Estimated read time: 3-5 minutes
Author: Lisa Ruggles
There's nothing quite like sinking into the warm, bubbling embrace of a Jacuzzi hot tub after a long day. The soothing jets, combined with the enveloping heat, can work wonders for relaxation and stress relief. But as with any pleasurable activity, it's essential to find the right balance to ensure your well-being. In this article, we'll delve into the factors that influence how long you can safely spend in a hot tub and provide some guidelines for an enjoyable and healthy soaking experience.
Most guidelines suggest that the optimal time you can stay in a hot tub is 20 minutes. In fact, many of the leading hot tub brands have built-in timers on their pumps to cut out after 20 minutes. This acts as a reminder to check in on yourself and get out if need be. There are many factors that will determine the length of time you should spend in your hot tub, from temperature to health conditions. Let's look at the most common.
The heart of any hot tub experience lies in its temperature. Most hot tubs maintain water temperatures between 37.8°C to 40°C (100°F to 104°F). However, the hotter the water, the shorter your recommended soak time. Prolonged exposure to high temperatures can lead to overheating, raising concerns for dehydration and other potential health risks. This is even more important if you are pregnant, elderly, or have children bathing with you.
It is important to recognise the signs that you have stayed in your hot tub too long for your own health and safety. They are:
If you experience any of the above, it is important you cool down and rehydrate as soon as possible. However, you must take care exiting your hot tub, as sudden changes in temperature might exaggerate your symptoms.
Before taking the plunge, it's important to consider your personal health circumstances. Individuals with pre-existing health conditions can benefit from using a hot tub regularly, such as heart problems (passive heat therapy can improve cardiovascular health (Brudt et al., 2016)), diabetes (can help glycemic control (Sebők et al. (2021)); however, they should consult their healthcare provider before hopping into the hot tub. Such conditions can impact your ability to regulate body temperature and may warrant shorter soak times.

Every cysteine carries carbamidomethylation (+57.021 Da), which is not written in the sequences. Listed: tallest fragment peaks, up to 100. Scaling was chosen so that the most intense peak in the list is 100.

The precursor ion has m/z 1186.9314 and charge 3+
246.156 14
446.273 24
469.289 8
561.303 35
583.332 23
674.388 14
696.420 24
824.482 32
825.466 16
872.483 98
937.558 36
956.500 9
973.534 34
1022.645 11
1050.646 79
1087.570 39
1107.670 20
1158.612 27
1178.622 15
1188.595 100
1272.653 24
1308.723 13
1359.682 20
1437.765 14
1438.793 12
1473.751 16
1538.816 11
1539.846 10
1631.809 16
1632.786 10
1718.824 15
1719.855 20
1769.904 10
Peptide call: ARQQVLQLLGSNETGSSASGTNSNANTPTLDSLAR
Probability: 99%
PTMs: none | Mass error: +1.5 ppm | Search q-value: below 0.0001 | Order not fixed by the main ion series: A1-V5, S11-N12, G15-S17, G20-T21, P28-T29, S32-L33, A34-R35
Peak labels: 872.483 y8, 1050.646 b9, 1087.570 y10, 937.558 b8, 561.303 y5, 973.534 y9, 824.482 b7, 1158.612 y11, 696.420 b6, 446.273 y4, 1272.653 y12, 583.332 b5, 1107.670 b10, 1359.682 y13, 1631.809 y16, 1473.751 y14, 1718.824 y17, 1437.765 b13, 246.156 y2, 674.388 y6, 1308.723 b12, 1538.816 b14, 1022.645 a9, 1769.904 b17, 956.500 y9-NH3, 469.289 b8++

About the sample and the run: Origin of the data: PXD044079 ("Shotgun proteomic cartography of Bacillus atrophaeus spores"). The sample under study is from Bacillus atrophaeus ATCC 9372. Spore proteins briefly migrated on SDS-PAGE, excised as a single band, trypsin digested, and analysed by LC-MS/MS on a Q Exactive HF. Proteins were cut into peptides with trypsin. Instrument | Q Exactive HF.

Children, pregnant women, and older adults tend to be more sensitive to temperature changes. If they're joining you in the hot tub, be extra cautious and keep sessions even shorter to prevent any potential adverse reactions. Most hot tubs have varying height seats, which can be utalised, to help keep your body temperature stable; for example, spending some of the time with your shoulders out of the water will help keep your body temperature lower. If you are pregnant, you can read our article on hot tubs and pregnancy by following this link.
If you've had a drink or taken certain medications, it's best to skip the hot tub session. Alcohol and specific drugs can enhance the effects of the heat, potentially leading to discomfort or more serious health issues. In reality, many people use the hot tub after drinking alcohol or drink alcohol whilst in their Jacuzzi. Therefore it is important to be aware that heat increases the effect of alcohol on your body, so make sure you also drink water to lessen the effects and stay hydrated.
In the end, soaking in a hot tub can provide a wealth of relaxation and therapeutic benefits. However, it's vital to exercise caution and listen to your body's signals. Remember the temperature, your health conditions, and the importance of hydration. By adhering to recommended time limits and being mindful of your body's comfort, you'll be well on your way to a delightful and safe hot tub experience.
Brunt, V.E. et al. (2016) ‘Passive heat therapy improves endothelial function, arterial stiffness and blood pressure in sedentary humans’, The Journal of Physiology, 594(18), pp. 5329–5342. Available at: https://doi.org/10.1113/JP272453.
Sebők, J. et al. (2021) ‘Heat therapy shows benefit in patients with type 2 diabetes mellitus: a systematic review and meta-analysis’, International Journal of Hyperthermia, 38(1), pp. 1650–1659. Available at: https://doi.org/10.1080/02656736.2021.2003445.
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